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The Art of the Epigraph: How Great Books Begin

The Art of the Epigraph: How Great Books Begin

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The Art of the Epigraph: How Great Books Begin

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Oct 30, 2012


For many book Lovers, there is no more pleasing start to a book than a well-chosen epigraph. These intriguing quotations, sayings, and snippets of songs and poems do more than set the tone for the experience ahead: the epigraph informs us about the author’s sensibility. Are we in the hands of a literalist or a wit? A cynic or a romantic? A writer of great ambition or a miniaturist? The epigraph hints at hidden stories and frequently comes with one of its own.

The Art of the Epigraph collects more than 250 examples from across five hundred years of literature and offers insights into their meaning and purpose, including what induces so many writers to cede the very first words a reader will encounter in their book to another writer. With memorable quotations ranging from Dr. Johnson to Dr. Seuss, Herodotus to Hemingway, Jane Austen to Karl Marx, and A. A. Milne to Marcel Proust, here is a book that allows us a glimpse of the great writer as devoted reader. This lively and distinctive literary companion traces not only the art of the epigraph but the history of the book.
Lançado em:
Oct 30, 2012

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The Art of the Epigraph - Atria Books






Tell the Truth


The River of Time

Human Folly

Follow Your Bliss


Warnings and Lamentations

Off the Map

The Empire of the Mind

Rebels and Outsiders

The Generations

We’re All Mad Here

An Excellent Thing in a Woman

Know Thyself


Wit and Wisdom


A Matter of Perception

Books and Storytelling

Bitter Truth

The Existential Epigraph

Unexpected Sources




for ML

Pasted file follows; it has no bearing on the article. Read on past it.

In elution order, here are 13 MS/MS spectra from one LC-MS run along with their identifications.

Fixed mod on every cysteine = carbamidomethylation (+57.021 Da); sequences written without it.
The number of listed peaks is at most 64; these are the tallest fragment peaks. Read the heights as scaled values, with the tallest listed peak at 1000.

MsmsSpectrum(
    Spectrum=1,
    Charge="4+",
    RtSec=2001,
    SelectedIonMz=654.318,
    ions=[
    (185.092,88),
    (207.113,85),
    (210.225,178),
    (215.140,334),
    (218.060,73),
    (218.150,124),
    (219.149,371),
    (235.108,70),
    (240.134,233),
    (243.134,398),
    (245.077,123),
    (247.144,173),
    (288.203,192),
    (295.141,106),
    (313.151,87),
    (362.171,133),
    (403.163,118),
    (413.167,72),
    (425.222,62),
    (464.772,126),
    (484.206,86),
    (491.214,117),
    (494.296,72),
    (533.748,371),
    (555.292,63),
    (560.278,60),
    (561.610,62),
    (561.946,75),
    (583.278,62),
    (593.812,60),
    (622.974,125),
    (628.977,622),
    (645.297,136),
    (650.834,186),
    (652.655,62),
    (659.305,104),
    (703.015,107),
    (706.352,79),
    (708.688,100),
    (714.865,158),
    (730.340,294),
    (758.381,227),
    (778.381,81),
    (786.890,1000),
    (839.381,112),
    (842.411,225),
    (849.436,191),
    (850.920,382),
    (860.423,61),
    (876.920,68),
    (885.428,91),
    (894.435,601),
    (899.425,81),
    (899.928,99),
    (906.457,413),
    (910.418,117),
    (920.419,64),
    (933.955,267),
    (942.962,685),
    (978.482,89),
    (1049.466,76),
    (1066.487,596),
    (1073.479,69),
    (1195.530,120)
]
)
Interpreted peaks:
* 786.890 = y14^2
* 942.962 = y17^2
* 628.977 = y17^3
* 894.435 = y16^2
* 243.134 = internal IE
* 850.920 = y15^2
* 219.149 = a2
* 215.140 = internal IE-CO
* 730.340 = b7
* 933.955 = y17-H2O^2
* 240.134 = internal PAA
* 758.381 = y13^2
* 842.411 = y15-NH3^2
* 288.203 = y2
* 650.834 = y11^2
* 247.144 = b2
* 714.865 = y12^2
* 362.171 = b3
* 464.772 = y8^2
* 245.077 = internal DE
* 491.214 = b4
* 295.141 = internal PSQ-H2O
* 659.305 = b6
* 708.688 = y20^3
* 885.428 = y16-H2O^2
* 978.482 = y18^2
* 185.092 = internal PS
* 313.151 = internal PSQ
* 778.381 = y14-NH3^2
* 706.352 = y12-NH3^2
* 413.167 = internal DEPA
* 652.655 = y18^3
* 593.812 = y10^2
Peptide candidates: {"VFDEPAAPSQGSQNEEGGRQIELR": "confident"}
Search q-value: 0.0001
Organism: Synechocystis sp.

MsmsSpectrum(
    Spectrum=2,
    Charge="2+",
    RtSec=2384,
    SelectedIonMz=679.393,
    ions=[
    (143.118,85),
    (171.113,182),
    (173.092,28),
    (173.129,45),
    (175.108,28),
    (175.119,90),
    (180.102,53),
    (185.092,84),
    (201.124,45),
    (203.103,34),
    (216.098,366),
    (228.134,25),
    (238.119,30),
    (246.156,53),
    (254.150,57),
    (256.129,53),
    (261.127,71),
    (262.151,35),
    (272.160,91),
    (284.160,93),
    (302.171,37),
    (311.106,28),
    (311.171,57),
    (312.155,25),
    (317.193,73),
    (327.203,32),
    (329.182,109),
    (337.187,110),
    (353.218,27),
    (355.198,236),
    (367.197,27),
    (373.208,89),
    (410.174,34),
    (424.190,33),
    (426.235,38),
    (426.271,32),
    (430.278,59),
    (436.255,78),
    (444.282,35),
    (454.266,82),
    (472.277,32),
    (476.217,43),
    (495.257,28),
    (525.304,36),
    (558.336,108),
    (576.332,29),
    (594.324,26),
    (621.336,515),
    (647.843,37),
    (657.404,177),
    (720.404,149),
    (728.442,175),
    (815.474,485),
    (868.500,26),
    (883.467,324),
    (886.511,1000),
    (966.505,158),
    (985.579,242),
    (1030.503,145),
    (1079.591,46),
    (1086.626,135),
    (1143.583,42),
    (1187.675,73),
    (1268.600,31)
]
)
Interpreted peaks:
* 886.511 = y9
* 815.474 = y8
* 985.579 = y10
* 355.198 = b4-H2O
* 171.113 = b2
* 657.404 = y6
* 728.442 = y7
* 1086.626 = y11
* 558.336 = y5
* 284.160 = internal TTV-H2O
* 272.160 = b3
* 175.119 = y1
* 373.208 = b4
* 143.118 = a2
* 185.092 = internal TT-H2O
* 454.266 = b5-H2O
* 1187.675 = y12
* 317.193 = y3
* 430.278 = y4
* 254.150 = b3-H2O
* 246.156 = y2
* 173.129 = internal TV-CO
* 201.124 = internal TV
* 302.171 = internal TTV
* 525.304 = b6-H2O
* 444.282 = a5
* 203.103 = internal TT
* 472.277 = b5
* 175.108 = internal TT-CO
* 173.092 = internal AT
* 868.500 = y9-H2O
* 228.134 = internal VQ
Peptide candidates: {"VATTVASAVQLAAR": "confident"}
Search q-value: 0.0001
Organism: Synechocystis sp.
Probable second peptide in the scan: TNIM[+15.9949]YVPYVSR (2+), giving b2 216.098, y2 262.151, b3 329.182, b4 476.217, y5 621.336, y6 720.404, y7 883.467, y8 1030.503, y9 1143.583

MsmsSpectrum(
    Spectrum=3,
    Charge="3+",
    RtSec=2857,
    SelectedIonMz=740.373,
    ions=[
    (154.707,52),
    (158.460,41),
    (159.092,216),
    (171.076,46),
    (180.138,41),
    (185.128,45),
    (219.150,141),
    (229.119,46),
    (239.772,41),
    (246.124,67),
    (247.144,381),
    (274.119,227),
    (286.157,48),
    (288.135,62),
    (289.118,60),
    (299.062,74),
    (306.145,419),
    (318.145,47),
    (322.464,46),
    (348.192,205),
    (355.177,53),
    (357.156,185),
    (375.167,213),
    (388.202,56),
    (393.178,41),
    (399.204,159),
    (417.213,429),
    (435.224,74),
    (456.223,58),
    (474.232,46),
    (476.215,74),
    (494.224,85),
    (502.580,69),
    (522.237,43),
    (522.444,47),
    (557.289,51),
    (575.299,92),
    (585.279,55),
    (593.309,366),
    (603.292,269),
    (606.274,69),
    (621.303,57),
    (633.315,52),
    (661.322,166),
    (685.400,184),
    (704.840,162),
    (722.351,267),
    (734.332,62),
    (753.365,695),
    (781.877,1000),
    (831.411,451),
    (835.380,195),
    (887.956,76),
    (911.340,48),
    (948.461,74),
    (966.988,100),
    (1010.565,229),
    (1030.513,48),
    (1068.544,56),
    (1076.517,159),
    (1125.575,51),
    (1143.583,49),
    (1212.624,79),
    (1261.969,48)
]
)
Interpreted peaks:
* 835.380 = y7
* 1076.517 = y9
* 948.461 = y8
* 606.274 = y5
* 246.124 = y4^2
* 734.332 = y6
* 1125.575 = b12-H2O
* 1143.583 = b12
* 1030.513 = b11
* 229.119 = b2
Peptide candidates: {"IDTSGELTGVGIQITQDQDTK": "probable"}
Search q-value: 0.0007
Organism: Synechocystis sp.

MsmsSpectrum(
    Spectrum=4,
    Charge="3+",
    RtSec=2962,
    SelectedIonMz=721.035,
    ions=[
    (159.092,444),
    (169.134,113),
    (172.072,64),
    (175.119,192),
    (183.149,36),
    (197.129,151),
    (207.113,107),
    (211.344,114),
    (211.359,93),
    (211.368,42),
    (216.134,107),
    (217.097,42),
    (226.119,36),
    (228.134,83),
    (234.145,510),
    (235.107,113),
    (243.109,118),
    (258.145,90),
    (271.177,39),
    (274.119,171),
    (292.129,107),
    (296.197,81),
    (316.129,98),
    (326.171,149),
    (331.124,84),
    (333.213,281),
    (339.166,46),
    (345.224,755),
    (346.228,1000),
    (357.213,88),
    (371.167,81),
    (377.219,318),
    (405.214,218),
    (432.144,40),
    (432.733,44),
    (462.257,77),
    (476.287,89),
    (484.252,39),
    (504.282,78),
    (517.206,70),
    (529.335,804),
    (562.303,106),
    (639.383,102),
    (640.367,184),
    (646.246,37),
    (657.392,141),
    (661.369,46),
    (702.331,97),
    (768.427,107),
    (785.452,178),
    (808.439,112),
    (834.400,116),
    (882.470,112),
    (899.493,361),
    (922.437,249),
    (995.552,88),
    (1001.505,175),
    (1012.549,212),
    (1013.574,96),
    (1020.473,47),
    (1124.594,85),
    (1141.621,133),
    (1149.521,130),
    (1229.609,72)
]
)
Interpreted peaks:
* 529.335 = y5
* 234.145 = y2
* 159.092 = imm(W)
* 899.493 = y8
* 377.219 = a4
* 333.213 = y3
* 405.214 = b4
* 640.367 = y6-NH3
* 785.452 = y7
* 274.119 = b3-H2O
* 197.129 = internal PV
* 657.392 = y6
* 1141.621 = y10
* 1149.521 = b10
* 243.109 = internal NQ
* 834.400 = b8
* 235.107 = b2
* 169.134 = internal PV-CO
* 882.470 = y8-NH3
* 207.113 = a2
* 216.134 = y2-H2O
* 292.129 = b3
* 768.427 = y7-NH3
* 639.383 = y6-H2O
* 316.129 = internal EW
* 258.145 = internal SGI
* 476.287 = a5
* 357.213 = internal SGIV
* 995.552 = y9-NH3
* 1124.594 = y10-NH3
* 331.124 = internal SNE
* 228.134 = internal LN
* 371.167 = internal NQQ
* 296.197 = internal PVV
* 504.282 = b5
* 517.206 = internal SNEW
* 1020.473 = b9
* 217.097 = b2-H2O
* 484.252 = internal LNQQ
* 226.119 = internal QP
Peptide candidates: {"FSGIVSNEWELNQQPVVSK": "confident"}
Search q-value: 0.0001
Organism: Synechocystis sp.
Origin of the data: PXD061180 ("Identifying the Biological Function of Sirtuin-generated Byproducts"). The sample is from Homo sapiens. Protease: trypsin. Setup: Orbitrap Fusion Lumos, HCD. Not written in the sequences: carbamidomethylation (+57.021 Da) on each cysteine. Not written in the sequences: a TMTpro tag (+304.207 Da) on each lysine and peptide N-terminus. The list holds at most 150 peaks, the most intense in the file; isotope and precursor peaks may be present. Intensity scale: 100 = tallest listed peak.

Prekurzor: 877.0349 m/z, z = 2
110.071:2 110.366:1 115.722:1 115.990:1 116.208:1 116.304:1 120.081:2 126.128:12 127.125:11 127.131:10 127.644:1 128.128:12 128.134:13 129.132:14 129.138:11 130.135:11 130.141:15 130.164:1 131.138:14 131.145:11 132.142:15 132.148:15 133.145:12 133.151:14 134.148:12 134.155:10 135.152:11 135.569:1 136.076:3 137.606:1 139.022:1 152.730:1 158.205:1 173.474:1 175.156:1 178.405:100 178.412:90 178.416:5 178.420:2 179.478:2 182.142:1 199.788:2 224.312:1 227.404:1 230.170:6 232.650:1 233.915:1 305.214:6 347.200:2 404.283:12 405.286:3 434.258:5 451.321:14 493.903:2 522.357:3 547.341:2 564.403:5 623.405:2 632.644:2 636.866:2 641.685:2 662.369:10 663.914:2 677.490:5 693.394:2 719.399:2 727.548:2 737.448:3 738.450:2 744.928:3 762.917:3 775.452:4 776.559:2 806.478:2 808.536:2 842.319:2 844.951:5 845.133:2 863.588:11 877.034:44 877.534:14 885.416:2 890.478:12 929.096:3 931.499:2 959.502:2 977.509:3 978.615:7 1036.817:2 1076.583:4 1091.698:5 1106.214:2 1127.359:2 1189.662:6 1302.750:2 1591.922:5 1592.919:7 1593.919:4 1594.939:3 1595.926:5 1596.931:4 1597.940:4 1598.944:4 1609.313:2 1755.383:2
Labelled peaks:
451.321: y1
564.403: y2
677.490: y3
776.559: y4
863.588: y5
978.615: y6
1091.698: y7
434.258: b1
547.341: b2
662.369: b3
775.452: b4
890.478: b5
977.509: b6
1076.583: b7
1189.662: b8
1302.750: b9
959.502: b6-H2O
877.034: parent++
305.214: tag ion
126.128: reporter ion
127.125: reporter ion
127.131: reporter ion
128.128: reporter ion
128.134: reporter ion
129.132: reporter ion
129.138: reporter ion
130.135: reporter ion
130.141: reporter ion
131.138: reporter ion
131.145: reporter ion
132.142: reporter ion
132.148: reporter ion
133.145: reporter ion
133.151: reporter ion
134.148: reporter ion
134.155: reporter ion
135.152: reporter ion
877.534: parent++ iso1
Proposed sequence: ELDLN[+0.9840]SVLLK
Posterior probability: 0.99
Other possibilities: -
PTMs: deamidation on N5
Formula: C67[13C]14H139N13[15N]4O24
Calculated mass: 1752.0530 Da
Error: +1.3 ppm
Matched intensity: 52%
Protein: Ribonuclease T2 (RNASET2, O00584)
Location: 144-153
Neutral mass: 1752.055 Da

For books continue each other in spite of our habit of judging them separately.


Off I go, rummaging about in books for sayings which please me.



I’m always surprised when someone claims not to read epigraphs. To me, that’s an offering refused, a pleasure skipped. Those intriguing quotations, sayings, snippets of songs and poems, do more than just set the tone for the experience ahead: the epigraph informs us about the author’s sensibility. Are we in the hands of a literalist or a wit? A cynic or a romantic? A writer of great ambition or a miniaturist? The epigraph hints at hidden stories and frequently comes with one of its own.

In hunting for epigraphs, I’ve discovered them as far back as the fourteenth century, in The Canterbury Tales, and I wouldn’t be surprised if a more serious scholar traced the tradition back even further. The cumbersome (occasionally amusing) prefaces found in early novels like Don Quixote (1605) and Gulliver’s Travels (1726) can be considered the literary forebears of the crisp, succinct epigrams that became the fashion in the twentieth century. Glamorous modernists like Hemingway and Fitzgerald popularized epigraphs, challenging authors to appear as learned and clever in their use of them ever since.

Some of my favorite authors are purists who present their work without outside association or adornment, without a wink or a clue. Flaubert, Edith Wharton, Virginia Woolf, Patti Smith. I respect and admire their silence before their books begin. However, this book celebrates the generosity of authors willing to part the curtain and show us a glimpse of their mental furniture; to give us a preview of what they think is vital, funny, and true. George Eliot, Vladimir Nabokov, C. S. Lewis, Lorrie Moore. Of course, their books would be every bit as memorable and important without epigraphs appended, but wouldn’t we miss that extra element of anticipation? It would be like going to see Vertigo or Midnight in Paris and not taking your seat until after the opening title sequence. I always want to see how mood is established—and to submit.